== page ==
Doctor of Leadership in Global Perspectives: Crafting Ministry in an Interconnected World

What is Your Name?

Written by: on March 9, 2022

Pragya Agarwal’s Sway provides a comprehensive understanding of the various biases we each have, how we utilize them in our interactions with others, and offers suggestions for how to combat those that result in negative outcomes for our self or others. Agarwal, a behavioral and data scientist, not only provides a research-based analysis of biases but also provides anecdotes throughout from her experiences living in India and the UK. Rooted in the social sciences, Sway offers significant contributions to how we understand our individual and societal contexts and how our processing of the world around us develops biases towards others. Simply from a syntopical reading and analysis of this book, I can imagine how valuable it will be in ‘de-bias’ conversations and trainings across all sectors.

I found myself connecting directly to much of what Agarwal wrote, both in personal experiences as well as the connections with the other readings we have had throughout this program. In regards to the other readings, here are the main similarities and differences I saw:

  • Kahneman’s System 1 & 2 Thinking: Agarwal directly references Kahneman as she discusses the gut instinct and our rapid responses to people and situations.[1]
  • Chivers & Chivers: Interesting to compare the views of behavioral and data biases that can emerge. While Chivers’ more focus on statistical biases, there is crossover in terms of the types of biases and how those impact our decision making, worldview, and interactions with others.
  • Steele: Agarwal’s anecdotes specifically focused on the questions or biases she has faced living in the UK while having origins in India made me question more of the fuel behind segregation in the US and inconsistencies of social capital.[2]
  • Lieberman: It was interesting to contrast these two and their views on the unknown in relationship to the functioning of our brains. While Lieberman discusses that the promise of the unknown can initiate dopamine hits, Agarwal points out that a bias and stereotype can be formed from the unknown due to fear or threat.[3]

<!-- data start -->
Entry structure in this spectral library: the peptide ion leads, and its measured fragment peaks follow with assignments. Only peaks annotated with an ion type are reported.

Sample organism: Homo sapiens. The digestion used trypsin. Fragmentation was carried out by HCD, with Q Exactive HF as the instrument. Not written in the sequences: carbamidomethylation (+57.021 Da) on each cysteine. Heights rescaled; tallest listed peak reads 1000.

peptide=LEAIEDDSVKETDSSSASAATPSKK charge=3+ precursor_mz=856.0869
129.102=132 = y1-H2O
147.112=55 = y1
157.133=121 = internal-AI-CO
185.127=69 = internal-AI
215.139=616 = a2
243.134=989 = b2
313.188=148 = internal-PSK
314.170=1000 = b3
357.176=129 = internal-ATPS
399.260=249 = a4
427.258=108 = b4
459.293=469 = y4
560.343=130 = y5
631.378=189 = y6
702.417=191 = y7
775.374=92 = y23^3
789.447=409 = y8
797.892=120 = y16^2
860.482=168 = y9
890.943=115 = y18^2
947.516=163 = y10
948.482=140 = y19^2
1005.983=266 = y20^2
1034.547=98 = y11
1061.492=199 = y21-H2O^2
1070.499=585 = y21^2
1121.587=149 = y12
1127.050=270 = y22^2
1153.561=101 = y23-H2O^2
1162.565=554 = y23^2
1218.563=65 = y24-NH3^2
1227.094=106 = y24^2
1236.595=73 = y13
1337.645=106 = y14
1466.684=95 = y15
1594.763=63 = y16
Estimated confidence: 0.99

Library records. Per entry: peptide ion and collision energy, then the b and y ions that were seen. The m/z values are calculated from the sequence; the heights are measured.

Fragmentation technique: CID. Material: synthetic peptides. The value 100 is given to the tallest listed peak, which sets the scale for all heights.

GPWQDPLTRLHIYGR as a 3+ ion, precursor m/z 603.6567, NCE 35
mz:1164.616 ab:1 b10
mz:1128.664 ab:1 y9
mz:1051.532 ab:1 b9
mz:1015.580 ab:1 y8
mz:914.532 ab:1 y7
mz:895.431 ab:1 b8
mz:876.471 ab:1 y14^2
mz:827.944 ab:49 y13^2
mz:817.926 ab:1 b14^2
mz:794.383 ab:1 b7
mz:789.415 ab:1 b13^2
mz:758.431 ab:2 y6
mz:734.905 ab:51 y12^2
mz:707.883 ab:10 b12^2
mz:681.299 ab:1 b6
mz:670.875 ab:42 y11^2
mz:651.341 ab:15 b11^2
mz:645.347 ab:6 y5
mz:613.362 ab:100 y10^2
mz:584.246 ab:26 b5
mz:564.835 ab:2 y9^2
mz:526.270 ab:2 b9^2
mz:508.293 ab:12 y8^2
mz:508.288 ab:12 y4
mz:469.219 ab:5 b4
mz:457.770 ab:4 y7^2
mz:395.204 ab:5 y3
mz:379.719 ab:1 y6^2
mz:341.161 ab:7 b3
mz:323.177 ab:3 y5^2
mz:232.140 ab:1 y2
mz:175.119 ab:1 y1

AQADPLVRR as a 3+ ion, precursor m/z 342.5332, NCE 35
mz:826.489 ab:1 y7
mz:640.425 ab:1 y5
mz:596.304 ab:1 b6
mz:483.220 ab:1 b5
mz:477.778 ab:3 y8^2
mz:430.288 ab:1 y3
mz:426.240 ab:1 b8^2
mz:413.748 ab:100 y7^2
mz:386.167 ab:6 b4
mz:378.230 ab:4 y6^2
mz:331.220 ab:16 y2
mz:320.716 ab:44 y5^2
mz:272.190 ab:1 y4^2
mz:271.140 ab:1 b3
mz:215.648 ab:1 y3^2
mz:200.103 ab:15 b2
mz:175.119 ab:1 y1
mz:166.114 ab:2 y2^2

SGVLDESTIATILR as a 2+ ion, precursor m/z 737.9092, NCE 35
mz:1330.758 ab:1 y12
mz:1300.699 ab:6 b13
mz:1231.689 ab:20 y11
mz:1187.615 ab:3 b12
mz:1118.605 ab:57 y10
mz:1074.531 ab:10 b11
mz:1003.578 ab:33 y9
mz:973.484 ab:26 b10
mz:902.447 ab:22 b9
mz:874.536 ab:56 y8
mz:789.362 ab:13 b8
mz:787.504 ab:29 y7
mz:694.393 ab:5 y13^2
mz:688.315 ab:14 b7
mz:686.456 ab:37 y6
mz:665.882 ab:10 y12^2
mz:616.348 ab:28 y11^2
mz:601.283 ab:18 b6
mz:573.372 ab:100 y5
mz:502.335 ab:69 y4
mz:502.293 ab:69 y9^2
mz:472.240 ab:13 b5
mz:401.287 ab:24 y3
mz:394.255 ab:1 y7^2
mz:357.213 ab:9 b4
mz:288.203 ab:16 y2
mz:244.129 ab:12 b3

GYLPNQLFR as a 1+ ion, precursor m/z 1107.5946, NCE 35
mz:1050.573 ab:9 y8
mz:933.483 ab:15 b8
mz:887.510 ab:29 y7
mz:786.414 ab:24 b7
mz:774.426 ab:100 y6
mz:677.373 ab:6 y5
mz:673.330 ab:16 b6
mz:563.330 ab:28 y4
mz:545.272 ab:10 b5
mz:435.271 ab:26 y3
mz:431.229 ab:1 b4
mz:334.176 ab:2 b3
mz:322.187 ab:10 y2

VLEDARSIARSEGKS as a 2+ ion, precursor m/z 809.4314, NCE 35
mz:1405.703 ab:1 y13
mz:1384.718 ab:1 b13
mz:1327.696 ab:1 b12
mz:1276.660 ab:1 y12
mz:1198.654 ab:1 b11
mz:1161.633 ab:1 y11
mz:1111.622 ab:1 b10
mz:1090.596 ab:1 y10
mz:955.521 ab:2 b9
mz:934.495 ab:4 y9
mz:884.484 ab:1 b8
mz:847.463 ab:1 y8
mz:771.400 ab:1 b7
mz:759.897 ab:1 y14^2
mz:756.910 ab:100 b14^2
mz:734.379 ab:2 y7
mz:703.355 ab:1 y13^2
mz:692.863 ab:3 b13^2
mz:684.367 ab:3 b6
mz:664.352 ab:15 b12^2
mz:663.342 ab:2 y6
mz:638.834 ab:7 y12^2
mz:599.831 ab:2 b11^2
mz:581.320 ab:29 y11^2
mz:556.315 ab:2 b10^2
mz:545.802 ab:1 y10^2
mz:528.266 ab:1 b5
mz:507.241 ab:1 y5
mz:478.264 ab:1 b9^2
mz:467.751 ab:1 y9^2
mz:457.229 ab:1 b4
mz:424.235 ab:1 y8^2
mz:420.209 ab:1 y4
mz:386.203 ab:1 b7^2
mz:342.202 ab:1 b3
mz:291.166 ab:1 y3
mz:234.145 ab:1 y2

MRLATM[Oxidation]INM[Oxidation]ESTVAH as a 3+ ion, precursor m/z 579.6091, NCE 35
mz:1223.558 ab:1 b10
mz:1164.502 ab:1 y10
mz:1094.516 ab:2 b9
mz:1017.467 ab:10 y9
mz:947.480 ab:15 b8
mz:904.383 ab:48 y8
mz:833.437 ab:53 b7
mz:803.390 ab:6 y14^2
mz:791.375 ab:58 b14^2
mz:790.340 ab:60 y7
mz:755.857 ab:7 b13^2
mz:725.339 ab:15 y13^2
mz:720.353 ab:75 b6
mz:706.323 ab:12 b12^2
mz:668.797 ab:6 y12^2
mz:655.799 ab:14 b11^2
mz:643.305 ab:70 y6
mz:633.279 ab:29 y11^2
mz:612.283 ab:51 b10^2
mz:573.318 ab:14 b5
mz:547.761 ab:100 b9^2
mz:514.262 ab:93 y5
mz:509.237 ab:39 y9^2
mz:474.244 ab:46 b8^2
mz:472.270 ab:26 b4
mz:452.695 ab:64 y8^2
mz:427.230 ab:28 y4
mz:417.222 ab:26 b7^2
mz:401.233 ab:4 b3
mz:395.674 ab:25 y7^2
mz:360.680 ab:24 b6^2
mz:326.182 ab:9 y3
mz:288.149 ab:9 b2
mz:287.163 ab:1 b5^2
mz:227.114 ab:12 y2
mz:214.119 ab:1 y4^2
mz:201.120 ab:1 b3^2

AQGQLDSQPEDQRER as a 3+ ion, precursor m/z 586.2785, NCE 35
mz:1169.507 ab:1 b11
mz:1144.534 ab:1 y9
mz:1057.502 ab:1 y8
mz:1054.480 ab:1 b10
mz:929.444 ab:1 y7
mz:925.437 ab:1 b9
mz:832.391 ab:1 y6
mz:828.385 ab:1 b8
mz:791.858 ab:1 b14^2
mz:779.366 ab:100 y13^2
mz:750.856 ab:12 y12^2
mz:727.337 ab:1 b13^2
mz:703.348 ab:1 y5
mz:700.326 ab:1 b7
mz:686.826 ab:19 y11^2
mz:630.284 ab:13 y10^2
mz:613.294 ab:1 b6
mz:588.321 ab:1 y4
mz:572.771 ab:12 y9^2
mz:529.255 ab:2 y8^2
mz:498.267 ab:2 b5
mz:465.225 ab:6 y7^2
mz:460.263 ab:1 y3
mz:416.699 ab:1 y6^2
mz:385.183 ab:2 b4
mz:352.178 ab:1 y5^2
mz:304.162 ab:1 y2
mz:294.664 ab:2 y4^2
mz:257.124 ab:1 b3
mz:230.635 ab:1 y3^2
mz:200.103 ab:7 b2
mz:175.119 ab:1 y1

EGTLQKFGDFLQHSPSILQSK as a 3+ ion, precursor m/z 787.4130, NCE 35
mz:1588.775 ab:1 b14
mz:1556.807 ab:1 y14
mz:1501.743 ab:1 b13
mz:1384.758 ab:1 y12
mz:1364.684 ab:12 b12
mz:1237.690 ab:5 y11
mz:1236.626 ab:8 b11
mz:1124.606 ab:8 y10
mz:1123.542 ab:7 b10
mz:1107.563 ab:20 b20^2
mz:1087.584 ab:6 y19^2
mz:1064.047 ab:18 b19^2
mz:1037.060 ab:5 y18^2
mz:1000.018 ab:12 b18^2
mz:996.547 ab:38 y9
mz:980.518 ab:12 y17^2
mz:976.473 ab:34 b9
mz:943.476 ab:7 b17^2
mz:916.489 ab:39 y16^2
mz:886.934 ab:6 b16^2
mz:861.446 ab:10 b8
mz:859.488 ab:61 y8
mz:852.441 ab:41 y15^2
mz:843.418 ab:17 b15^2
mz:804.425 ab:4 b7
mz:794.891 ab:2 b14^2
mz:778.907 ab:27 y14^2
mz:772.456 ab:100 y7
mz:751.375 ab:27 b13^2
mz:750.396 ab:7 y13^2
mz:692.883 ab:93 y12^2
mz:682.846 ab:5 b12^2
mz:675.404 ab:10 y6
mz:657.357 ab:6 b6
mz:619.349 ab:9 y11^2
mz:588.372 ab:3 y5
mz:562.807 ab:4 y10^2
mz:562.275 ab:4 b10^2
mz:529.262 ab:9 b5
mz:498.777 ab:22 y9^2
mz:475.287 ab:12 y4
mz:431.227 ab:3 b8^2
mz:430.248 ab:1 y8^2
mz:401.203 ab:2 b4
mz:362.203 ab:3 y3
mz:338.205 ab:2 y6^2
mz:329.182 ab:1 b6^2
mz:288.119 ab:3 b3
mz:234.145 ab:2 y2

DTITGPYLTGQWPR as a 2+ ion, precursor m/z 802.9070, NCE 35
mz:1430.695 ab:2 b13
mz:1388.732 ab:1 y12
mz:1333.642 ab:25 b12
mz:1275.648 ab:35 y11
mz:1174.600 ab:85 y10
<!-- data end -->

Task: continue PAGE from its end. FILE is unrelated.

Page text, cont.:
• Busch: For me, Agarwal’s discussion of biases produced through technological connection and dependence even more reinforces Busch’s emphasis on the importance of disconnection, being in nature, and embracing solitude.[4]

One personal connection I made to this weeks’ reading revolve around Agarwal’s statement of “my reaction was to water down my ethnicity and avoid any reference to it.”[5] Several years ago I had an employee who was a Korean American and during the interview process, she offered for me and the others on the hiring committee to call her “Sarah” as it was easier to pronounce than her given name. I was startled by her comment and instead asked her to clarify which name she prefers to go by and from there ensured I was pronouncing her name correctly. We worked together for several years, and I had to often encourage her not to give others the ‘out’ of calling her Sarah when that simply was not her name. It may seem an insignificant story on the surface, but it shaped several things for both of us:

  • Allowed us to practice (and sometimes fumble through) cross-cultural communication.
  • Reinforced that dignity often begins with a name. How many times in scripture do we see such emphasis and importance on a name or name change?
  • Developed a foundation of understanding that, as Walker would encourage, leading out of who you are needs to encompass the whole of who you are.
  • Affirmed that while our ethnic heritages are different, hers is not subordinate to mine simply because I am a Caucasian in an authority role.

A year ago, this former employee reached out to me to ask if she could share this same story in a book she was working on. She wrote to me that it had been the first time since her family came to the United States that someone reinforced human value in her by insisting on using (and pronouncing!) her given name correctly, and that it empowered her to discontinue offering for others to call her Sarah in the future.

Reading through the various biases Agarwal describes in this work, it encourages me to continue the incorporation of these topics into my trainings and conversations centered on cross-cultural competencies. Even as I think of my NPO, I am even more prompted to determine the best modes and timing to embed assessment and training on unconscious biases into the curriculum I am developing.

Lastly, I would be remiss if I did not point out that I also strongly resonate with the fact that “left-handedness has suffered from an unfavorable perception for a long time.”[6] And all my fellow left-handers say amen!

[1] Agarwal, 29.

[2] Steele, 103.

[3] Agarwal, 119.

[4] Ibid., 21.

[5] Ibid., 14.

[6] Ibid., 19.

About the Author